Pardon My Sweat, and Pass the Borscht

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Pardon My Sweat, and Pass the Borscht


So much sweat. I was sitting in one of several sauna rooms available at the Mermaid Spa, the luxurious Russian bathhouse in Coney Island, and wondering whether my eyebrows were going to spontaneously combust. That’s when the guy standing up on the higher bench behind me — an even hotter place to be — started slapping himself vigorously with a wet bundle of leaves. The process is splashy, and the droplets raining down on me were, no doubt, a combination of what came off the soaked leaves and my neighbor’s sweat. I thought of moving to the other side of the room, but the water was cooling me off a little, and frankly, I was less grossed out than mildly grateful.

Instead of moving, then, I thought for a moment about the venik, which is the Russian word for that soggy bundle. Those leaves might traditionally be oak or birch, but it has been a long time since I had to go outside with the kids for one of those elementary-school leaf identification projects. Also, how close did I want to get to the guy scourging himself to scrutinize his foliage?

Let’s say oak.

I had come here on a recent Saturday with Monroe Smith, a buddy from my college days in Austin, Tex., who, like me, ended up in the Greatest City in the World after graduation. We were born a day apart and celebrate our birthdays together, generally with a nice meal. This year we were reaching a round number of intimidating size and wanted to do something different. Bigger.

Why not Russian baths? I had read about such places for years but had never been to one. Smith was my expert, in this and so many other things. (He’s also a chef, and during a 1988 Robert Burns birthday celebration at a Mexican restaurant introduced New York to the haggis tamale.) True to our birthday tradition, we decided on the Mermaid Spa because it also has a full-service restaurant serving Eastern European fare.

In the 1980s, Smith was a regular patron of the Russian and Turkish Baths in the East Village. The old guys at the baths, he said, used to call the ritual a “kvetch und shvitz.”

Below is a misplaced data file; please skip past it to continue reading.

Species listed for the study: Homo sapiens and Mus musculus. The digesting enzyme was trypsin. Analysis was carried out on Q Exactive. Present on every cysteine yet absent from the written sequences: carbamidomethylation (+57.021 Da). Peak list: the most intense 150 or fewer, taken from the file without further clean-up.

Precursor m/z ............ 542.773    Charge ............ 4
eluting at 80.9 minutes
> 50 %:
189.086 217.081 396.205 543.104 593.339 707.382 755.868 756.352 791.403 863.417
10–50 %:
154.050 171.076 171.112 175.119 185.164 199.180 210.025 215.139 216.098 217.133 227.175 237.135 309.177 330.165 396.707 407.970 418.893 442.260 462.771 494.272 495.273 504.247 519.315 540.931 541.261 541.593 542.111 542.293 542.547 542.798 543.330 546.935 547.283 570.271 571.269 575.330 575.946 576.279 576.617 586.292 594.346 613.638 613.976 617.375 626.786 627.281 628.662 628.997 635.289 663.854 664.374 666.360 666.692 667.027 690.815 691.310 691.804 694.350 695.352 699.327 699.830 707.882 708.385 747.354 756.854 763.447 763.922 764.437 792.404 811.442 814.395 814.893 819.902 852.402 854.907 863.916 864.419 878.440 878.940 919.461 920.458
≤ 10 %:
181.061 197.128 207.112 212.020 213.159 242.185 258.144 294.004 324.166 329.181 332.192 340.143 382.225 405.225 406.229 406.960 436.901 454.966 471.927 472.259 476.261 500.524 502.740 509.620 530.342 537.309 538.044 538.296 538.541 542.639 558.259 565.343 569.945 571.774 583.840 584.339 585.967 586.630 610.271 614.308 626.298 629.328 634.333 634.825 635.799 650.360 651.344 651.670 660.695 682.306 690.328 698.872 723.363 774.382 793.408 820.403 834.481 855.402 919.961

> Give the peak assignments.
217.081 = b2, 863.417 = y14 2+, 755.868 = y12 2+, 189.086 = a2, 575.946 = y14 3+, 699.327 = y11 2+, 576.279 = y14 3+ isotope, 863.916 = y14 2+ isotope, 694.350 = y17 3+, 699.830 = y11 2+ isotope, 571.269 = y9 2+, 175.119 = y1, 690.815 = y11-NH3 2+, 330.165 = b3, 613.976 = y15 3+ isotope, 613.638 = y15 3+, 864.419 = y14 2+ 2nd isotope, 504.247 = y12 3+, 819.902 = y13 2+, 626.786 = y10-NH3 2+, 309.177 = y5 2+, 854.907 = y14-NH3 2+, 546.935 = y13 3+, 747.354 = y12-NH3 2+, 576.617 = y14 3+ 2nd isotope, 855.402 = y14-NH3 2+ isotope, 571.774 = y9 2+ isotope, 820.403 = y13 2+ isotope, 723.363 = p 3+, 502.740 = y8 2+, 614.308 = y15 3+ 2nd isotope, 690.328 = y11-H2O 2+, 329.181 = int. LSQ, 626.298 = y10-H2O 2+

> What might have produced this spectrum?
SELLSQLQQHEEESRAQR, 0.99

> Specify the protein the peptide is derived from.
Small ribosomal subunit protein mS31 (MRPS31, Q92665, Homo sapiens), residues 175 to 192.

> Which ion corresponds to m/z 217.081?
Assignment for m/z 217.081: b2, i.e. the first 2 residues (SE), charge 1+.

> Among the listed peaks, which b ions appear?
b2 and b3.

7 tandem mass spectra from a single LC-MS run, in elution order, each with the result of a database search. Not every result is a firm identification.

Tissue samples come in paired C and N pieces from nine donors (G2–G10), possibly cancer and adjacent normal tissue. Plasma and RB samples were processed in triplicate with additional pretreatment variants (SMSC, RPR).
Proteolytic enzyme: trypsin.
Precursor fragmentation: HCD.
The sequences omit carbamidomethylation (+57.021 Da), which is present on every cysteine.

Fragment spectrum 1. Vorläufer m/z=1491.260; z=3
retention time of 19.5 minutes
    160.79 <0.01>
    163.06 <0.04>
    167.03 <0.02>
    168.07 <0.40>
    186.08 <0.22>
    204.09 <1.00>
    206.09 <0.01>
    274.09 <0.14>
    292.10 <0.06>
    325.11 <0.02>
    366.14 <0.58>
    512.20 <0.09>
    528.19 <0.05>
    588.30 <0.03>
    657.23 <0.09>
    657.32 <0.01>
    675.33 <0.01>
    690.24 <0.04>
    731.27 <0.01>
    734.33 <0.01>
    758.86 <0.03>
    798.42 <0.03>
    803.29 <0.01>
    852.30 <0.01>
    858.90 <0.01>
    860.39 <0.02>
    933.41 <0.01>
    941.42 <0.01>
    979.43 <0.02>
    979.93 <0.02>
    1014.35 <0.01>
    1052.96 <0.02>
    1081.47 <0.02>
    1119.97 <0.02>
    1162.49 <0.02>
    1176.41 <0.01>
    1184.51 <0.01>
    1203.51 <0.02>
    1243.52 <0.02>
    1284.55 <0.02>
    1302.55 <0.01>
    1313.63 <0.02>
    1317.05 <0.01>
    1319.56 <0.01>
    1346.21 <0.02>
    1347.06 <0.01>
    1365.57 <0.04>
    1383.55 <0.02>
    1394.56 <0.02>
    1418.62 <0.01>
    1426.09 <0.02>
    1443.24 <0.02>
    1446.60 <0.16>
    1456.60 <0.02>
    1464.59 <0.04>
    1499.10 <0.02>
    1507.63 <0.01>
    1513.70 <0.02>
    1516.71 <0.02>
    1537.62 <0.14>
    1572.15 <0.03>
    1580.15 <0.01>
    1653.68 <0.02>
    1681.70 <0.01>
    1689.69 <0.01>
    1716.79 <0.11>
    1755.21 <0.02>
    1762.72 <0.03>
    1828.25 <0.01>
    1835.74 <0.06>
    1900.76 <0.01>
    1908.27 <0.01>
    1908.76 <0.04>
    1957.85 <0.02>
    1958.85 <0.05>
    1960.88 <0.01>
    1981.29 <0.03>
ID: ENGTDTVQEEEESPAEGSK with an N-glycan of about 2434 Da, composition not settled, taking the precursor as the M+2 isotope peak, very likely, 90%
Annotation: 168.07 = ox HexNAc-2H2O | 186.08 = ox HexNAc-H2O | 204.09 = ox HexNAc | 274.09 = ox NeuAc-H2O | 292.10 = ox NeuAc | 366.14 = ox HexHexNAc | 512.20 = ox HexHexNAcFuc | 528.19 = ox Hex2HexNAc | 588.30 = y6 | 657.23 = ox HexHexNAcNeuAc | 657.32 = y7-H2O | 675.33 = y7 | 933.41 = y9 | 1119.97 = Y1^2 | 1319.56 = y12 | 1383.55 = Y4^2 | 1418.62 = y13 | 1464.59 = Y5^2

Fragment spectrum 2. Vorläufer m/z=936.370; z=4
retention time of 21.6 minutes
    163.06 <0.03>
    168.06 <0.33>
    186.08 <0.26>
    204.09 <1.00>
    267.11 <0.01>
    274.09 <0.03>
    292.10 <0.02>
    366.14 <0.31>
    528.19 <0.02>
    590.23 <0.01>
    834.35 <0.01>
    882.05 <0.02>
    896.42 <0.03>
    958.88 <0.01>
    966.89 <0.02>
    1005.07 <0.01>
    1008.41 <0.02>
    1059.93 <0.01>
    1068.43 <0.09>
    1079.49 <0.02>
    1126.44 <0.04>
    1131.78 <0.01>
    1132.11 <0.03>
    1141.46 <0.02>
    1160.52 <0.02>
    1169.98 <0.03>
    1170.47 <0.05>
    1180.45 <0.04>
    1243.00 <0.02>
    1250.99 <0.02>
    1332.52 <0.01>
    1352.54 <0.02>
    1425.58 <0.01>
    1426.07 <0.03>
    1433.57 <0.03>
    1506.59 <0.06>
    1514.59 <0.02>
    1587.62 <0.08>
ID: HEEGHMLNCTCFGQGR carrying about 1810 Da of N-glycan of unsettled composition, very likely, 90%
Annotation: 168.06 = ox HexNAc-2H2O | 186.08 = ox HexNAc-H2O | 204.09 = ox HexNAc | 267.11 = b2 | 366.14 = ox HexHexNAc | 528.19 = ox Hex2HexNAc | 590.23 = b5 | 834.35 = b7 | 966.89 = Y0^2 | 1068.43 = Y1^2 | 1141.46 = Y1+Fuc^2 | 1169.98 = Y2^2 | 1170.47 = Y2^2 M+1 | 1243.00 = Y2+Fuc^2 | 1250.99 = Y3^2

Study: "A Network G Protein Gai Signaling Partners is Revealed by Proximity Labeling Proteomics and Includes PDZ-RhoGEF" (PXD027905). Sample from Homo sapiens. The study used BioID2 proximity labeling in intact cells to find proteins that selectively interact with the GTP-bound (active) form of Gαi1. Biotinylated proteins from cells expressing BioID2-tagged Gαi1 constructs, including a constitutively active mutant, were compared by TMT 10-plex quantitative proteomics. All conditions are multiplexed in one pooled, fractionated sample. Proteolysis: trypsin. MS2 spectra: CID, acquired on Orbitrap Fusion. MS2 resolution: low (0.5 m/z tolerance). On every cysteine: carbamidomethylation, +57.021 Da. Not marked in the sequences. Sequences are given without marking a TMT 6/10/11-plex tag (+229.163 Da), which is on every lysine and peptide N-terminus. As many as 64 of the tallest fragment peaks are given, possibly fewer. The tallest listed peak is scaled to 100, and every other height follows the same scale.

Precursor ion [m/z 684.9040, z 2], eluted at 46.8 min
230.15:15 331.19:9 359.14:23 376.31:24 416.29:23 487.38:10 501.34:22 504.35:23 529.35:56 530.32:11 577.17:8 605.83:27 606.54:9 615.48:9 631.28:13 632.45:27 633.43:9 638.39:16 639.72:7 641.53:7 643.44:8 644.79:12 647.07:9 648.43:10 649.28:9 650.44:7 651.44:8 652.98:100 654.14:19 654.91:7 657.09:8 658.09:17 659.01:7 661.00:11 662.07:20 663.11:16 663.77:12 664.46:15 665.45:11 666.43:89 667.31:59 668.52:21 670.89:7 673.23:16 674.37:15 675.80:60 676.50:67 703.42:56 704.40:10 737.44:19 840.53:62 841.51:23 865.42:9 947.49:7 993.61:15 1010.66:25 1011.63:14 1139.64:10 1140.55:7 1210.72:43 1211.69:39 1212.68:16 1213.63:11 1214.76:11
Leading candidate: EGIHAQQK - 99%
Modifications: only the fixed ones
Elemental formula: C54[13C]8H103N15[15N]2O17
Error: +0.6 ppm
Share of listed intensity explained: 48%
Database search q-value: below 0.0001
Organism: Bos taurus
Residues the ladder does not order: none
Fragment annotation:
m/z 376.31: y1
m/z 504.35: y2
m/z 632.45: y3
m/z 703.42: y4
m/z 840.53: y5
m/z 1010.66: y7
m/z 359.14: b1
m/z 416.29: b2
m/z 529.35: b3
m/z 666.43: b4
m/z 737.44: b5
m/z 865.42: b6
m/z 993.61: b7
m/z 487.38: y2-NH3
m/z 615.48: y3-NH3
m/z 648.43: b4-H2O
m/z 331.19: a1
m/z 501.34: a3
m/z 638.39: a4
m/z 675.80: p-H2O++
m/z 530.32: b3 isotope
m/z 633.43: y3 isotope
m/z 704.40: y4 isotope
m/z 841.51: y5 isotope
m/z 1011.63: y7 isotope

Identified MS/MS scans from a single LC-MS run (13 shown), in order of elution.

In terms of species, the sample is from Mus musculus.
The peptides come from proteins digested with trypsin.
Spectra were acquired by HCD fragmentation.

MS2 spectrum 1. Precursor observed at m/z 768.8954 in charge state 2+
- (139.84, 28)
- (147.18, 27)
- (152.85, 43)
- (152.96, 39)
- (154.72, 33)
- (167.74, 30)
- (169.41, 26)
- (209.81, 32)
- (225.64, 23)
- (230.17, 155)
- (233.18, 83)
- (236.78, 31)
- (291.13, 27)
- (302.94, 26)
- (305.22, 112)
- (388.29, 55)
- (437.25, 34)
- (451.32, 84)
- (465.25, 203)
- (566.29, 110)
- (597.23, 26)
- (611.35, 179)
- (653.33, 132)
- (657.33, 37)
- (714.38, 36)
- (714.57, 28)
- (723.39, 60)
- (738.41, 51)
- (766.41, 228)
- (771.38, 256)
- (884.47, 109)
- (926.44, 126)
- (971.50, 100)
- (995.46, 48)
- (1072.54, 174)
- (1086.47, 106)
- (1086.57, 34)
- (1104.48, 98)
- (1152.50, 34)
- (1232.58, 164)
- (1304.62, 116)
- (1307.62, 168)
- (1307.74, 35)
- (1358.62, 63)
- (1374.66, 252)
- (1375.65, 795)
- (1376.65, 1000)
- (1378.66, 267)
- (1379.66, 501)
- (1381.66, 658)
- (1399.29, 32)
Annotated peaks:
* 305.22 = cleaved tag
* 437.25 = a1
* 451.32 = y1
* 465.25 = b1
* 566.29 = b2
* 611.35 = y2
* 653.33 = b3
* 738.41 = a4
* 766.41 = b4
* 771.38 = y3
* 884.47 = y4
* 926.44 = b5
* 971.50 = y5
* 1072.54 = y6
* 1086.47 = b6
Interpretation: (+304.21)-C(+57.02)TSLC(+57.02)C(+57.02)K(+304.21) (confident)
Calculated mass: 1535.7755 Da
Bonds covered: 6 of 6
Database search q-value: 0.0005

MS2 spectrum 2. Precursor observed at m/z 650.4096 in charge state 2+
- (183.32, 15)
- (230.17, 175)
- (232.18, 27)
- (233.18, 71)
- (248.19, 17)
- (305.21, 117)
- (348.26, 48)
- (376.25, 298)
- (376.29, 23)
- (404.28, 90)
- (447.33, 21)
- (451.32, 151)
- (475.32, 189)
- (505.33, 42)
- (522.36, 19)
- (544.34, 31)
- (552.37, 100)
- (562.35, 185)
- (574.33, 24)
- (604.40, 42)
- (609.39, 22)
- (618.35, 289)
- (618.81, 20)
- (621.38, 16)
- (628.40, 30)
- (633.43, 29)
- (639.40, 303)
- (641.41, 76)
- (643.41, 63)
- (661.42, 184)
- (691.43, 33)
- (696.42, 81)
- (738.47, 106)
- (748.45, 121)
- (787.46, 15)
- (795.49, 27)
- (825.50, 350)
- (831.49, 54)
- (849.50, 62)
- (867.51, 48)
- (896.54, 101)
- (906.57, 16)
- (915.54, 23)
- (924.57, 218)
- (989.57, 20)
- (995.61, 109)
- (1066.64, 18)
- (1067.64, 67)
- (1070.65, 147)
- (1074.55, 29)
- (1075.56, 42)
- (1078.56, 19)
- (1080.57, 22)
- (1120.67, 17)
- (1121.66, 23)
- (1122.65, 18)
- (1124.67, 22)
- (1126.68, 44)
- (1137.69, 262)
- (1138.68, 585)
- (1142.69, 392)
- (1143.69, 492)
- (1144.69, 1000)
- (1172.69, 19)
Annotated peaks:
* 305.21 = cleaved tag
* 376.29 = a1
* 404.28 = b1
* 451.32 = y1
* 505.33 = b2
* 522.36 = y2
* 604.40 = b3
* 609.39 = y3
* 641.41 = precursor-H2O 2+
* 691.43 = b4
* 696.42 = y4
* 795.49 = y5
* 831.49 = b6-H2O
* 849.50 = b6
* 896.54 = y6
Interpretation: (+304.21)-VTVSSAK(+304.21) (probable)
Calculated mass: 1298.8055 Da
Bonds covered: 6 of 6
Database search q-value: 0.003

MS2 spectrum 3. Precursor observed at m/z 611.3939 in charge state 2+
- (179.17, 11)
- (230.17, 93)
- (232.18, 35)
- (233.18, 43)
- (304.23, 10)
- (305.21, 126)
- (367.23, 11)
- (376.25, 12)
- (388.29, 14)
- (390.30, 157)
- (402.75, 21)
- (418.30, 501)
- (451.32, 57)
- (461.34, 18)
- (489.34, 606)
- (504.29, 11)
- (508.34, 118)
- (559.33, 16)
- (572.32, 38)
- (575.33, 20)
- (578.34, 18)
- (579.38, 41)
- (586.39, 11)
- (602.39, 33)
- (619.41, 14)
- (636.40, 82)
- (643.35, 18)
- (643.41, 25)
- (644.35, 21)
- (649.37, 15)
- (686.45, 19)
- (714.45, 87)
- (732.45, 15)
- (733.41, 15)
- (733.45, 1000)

We got to the baths, or banya, and paid our way in, $45 apiece. “Are you 62? There’s a discount,” the woman at the door said, crushing our egos. Not yet, we replied, and walked into the dressing room, where a group of 16-year-old boys was getting dressed and joking around. They had come to the banya with a friend and his dad in honor of the young man’s birthday. It was our first sign that this was not going to be the kvetch-und-shvitz crowd.

The sprawling complex looks like a lodge inside, with the smell of roasting wood and a hint of chlorine. There was a mix of older and younger customers on the day of our visit, women and men; we weren’t the oldest there, but the average age was younger.

There are various ways to sweat at the Mermaid Spa, including three wood-paneled Russian steam rooms, a tile-lined Turkish bath, a Russian dry sauna with large, exposed stones emitting heat, and a big hot tub. There are several ways to cool down between the scorchings, as well.

When I called Boris Kotlyar, the owner, a few days after our visit, he told me he has owned the Mermaid Spa for nearly 20 years. The place had a disastrous fire in 2006. “We were closed for three years,” he said, “basically rebuilding from the scratch.” During Hurricane Sandy in 2012, just a few inches of water damaged some equipment, but the structure was left intact. “We were lucky,” he said. “After the fire, we deserved lucky.”

Each room is different, he told me: The Turkish sauna is just 120 degrees but has nearly 100 percent humidity. The less moist sauna rooms are maintained at temperatures of 150, 165 and 180 degrees. “They are all different in temperature and humidity,” he told me, “but basically the final effect is to get sweated. That’s what it comes to.”

Smith and I had decided to experience everything the Mermaid could provide. Wearing swim trunks and sandals — Smith left his University of Texas T-shirt over a chair to claim a table — we first walked into one of the Russian saunas. I sat on the lowest of the wooden benches, placing a towel down first so that the heat-absorbing wood wouldn’t scorch my behind. We sat across from each other and did what people do in the saunas: sweated and talked. The reason he had gotten so familiar with the baths in the ’80s, he explained, was that he’d been living aboard a boat at the 79th Street Boat Basin. During the winter, he was chilled to the bone. But after hours of heat and steam, “you could get warm enough,” he said.

I was taking notes in a small spiral-bound notepad. The coils touched the skin of my arm, and I jumped — they had gotten hot enough to burn me.

After about 10 minutes of the intense, dry heat, we stepped out. There are three showers; two have temperature controls. The other has a chain. Pull down the chain, and an enormous amount of icy water courses down, a breathtaking torrent. I pulled the chain, and as the water struck, a strangled curse escaped me.

Now that I was chilled, of course, the only thing I wanted was to warm up again. Into a sauna we went. There we encountered two young men with light Russian accents, blissed out in the heat haze.

“This is my honeymoon of the weekend,” said Luze Stengel, adding that he makes it a priority to come to the baths for a good sweat at least once a month.

His friend Chuck Rosenberg said: “This is my rehab. Every time I have a great Friday night party, I come to the Mermaid to detox.” On his left biceps, Chuck has an intricate tattoo of a Star of David, and in the middle of the star is the circle-A symbol for anarchy.